Death and the maiden is an old memento mori featuring the figure of a young woman being ravished by death. Some are particularly gruesome (figure 1).

Figure 1. Hans Schwartz, Death and the Maiden. Augsburg, c. 1520. Boxwood. Bode-Museum, Berlin, acquired 1930, Figdor Collection, Kaiser-Friedrich-Museums-Verein Inv. M 187. Photo: Anagoria. CC-BY-3.0 Wikimedia Commons.

In Spring Forest Cemetery in Binghamton, New York, is the Crocker monument, erected by Oliver C[romwell] and Clarissa Crocker for their son John (figure 2).

Figure 2. Crocker monument. Spring Forest Cemetery, Binghamton, N.Y. Photo: author.

JOHN K. CROCKER
SON OF
OLIVER C. AND
CLARISSA CROCKER
DIED OCT. 4, 1862,
AGED 23 YEARS

Figure 3. Crocker monument. Detail: death and the maiden relief. Spring Forest Cemetery, Binghamton, N.Y. Photo: author.

The Crockers, faced with a prematurely deceased child, were educated enough to choose an image of Death and the Maiden the stonecutter offered them (figure 3). The base with the relief appears to be of a different, more durable stone than the column and urn that sit atop it, for which we may be grateful, because the relief is astoundingly interesting.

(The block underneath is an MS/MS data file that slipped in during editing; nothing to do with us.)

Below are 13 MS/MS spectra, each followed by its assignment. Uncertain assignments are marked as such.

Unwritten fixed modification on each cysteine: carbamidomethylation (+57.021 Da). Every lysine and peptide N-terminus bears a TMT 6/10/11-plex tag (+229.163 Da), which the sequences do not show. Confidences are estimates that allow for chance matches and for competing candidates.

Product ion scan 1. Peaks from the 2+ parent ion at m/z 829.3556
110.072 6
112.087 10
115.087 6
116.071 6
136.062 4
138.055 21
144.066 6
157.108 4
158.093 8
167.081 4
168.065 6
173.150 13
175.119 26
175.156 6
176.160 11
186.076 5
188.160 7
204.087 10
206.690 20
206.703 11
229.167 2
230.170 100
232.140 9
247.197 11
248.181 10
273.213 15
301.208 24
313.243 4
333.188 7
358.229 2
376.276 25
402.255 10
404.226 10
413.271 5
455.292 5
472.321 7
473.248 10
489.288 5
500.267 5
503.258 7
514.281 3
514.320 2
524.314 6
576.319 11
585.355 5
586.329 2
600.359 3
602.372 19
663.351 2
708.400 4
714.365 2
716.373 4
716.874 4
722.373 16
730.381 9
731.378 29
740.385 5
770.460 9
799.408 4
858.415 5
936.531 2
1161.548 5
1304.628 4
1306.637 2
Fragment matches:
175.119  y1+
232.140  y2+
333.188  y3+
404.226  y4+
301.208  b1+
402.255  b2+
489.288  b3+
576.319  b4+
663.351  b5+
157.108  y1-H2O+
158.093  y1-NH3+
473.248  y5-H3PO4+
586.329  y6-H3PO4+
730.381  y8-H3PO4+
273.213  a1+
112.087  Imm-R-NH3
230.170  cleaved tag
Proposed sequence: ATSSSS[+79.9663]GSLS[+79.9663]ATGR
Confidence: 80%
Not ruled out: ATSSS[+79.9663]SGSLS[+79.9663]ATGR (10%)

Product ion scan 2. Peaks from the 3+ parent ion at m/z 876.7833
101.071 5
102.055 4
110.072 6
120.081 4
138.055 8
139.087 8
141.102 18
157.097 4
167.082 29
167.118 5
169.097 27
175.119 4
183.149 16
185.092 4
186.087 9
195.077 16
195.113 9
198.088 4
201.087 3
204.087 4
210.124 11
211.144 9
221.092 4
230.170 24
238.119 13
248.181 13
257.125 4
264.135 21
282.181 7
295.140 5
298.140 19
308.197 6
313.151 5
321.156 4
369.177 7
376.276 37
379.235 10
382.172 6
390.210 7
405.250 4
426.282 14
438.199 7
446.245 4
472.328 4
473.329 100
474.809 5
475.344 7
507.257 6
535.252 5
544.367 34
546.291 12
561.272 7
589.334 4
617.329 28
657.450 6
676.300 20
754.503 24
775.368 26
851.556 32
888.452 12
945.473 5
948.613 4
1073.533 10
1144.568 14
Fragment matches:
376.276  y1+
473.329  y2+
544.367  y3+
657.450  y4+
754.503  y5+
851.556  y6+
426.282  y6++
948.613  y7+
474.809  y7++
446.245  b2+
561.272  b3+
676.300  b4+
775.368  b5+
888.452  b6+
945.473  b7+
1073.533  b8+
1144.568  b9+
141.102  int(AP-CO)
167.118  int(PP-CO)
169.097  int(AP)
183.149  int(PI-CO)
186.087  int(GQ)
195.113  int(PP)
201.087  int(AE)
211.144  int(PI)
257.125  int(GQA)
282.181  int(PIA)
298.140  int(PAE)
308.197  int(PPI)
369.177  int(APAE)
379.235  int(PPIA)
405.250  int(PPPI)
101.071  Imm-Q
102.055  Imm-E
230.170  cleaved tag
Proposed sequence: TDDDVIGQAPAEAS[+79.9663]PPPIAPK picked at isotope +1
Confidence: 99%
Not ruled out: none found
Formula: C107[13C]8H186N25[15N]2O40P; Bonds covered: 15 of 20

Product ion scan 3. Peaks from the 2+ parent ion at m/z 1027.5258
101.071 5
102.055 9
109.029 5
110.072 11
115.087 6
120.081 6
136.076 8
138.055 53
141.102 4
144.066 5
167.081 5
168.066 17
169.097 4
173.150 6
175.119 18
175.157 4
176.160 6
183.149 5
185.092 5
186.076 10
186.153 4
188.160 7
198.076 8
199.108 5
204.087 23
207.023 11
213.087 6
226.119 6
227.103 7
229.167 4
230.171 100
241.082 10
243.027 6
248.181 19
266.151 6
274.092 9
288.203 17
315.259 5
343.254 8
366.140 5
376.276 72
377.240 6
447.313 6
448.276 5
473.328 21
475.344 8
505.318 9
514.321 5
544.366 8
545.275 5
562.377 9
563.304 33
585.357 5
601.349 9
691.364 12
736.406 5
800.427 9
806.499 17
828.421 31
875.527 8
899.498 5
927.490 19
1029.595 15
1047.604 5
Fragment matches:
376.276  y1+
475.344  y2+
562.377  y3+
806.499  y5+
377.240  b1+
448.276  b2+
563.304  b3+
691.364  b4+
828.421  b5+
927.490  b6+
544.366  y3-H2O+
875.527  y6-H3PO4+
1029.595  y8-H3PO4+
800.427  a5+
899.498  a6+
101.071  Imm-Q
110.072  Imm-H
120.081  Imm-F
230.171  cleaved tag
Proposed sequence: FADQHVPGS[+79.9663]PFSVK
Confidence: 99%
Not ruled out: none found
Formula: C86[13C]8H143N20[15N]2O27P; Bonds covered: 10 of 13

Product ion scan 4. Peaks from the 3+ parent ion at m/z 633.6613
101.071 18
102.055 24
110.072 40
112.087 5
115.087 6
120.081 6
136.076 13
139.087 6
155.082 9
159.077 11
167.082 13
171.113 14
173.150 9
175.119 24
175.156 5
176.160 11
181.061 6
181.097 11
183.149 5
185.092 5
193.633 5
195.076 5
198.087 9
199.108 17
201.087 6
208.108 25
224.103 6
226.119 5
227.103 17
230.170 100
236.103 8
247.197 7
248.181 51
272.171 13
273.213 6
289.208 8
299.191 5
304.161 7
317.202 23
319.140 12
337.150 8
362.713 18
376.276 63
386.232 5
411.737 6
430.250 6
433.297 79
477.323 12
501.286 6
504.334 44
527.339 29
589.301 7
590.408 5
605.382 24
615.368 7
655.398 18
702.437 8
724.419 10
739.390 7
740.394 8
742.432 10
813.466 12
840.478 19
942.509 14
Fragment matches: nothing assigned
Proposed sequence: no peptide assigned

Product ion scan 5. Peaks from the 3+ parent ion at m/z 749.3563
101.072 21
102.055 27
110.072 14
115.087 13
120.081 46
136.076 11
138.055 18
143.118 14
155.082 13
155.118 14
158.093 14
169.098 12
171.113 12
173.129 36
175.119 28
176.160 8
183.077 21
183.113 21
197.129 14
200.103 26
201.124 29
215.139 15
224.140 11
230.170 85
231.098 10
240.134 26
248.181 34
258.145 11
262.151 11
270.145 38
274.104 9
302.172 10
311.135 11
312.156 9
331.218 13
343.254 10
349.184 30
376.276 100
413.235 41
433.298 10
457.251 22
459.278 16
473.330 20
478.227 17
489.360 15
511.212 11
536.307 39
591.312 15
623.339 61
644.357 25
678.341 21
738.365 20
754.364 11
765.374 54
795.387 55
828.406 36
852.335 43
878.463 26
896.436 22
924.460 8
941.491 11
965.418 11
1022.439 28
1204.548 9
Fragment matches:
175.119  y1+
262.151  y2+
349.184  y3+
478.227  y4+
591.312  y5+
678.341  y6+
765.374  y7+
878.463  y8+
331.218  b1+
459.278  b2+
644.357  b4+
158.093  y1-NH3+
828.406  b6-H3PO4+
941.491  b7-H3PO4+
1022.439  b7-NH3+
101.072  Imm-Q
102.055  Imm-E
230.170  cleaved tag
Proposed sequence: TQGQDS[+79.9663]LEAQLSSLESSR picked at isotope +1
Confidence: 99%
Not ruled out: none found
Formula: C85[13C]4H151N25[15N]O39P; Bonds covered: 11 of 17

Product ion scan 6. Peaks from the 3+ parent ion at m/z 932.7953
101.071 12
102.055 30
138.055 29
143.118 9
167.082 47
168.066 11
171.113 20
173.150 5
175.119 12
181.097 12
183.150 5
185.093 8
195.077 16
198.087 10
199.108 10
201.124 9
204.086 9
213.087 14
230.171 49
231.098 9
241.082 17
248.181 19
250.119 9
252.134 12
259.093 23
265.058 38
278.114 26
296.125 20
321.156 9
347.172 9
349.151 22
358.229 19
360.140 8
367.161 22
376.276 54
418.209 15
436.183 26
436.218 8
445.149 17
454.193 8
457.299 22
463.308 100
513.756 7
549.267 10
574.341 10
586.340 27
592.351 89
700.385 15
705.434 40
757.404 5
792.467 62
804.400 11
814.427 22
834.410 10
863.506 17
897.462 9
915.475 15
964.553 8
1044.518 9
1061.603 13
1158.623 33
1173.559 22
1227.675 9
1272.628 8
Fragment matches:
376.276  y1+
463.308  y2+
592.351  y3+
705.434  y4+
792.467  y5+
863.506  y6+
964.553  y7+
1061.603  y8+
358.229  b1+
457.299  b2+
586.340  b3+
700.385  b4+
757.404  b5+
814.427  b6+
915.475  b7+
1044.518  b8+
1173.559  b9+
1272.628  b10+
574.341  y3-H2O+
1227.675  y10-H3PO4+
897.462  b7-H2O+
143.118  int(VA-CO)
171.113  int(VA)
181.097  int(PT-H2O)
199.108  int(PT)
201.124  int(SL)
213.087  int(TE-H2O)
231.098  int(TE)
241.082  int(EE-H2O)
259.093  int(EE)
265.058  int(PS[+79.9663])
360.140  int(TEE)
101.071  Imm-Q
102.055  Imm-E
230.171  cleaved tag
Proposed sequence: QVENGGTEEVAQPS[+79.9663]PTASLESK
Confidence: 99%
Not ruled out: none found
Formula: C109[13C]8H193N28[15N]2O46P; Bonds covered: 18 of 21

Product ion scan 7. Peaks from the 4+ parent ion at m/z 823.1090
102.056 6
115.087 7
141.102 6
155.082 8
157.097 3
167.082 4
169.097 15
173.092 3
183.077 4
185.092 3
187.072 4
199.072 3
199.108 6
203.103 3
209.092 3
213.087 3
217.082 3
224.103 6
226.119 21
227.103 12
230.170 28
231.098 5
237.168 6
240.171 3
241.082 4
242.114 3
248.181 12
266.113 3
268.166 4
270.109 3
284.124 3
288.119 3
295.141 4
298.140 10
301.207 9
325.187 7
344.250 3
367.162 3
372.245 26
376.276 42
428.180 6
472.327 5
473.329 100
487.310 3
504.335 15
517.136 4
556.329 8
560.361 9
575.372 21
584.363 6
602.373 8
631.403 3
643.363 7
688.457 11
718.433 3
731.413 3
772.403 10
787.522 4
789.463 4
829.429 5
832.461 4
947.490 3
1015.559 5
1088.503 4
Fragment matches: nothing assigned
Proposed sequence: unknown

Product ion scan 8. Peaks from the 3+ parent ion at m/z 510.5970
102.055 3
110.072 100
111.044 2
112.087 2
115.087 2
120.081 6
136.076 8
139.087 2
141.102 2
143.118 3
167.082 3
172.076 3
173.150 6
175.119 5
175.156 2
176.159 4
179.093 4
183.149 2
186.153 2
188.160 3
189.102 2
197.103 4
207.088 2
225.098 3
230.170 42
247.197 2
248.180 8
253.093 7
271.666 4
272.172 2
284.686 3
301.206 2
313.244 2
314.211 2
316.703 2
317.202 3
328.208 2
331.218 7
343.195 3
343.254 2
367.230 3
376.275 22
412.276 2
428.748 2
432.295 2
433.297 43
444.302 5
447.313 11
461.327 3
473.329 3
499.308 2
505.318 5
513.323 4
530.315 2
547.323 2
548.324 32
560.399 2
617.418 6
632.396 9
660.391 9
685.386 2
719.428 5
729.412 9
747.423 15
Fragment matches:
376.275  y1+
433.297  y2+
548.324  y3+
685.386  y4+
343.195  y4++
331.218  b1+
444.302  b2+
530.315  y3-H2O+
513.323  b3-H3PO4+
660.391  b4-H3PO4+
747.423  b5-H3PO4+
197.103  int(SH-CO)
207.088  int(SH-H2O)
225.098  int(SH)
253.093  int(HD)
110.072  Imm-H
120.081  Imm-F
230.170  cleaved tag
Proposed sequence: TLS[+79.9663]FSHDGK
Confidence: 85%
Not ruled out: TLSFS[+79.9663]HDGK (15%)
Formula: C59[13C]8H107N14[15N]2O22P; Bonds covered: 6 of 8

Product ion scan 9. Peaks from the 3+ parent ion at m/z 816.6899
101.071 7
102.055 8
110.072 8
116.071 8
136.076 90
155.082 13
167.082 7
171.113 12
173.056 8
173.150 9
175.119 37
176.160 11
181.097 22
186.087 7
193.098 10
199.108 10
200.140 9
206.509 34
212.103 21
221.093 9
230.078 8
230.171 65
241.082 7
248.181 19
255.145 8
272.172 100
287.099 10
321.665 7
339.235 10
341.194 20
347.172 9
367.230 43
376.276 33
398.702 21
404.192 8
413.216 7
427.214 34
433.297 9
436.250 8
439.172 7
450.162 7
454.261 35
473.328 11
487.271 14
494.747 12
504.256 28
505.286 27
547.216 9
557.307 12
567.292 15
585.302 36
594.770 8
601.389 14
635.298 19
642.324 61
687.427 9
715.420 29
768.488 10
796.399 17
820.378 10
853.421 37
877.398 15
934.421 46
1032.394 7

Death, given angelic wings and the features of Father Time, approaches the unaware young woman from behind and grasps her hair. His scythe rests in the crook of his arm, his hourglass at his feet. The woman appears to read a book and hold some sort of object like a cup in her left hand. In her right is, I think, a branch with leaves, or just possibly flowers.

If pressed, I’d say she holds a cup meant to put us in mind of Christ’s resignation at his own death (Mt. 26:39, “And he went a little farther, and fell on his face, and prayed, saying, O my Father, if it be possible, let this cup pass from me: nevertheless not as I will, but as thou wilt”), and the book would be the holy writ. Her resignation before death, because it is God’s will, not hers, and because she is a faithful Christian, means she will be hot-footing it to heaven, a winner in the Christian metaphysical contest. She thus fittingly holds a laurel branch of victory. She and her cup and book are supported by the lower section of a broken Corinthian column, the top part of which has tumbled forward to the ground off the three stepped circular dais on which she and death stand. The broken column signifies life cut off, and in this case, cut off too short.

Published by gsb03632

A college professor living in Arlington, VA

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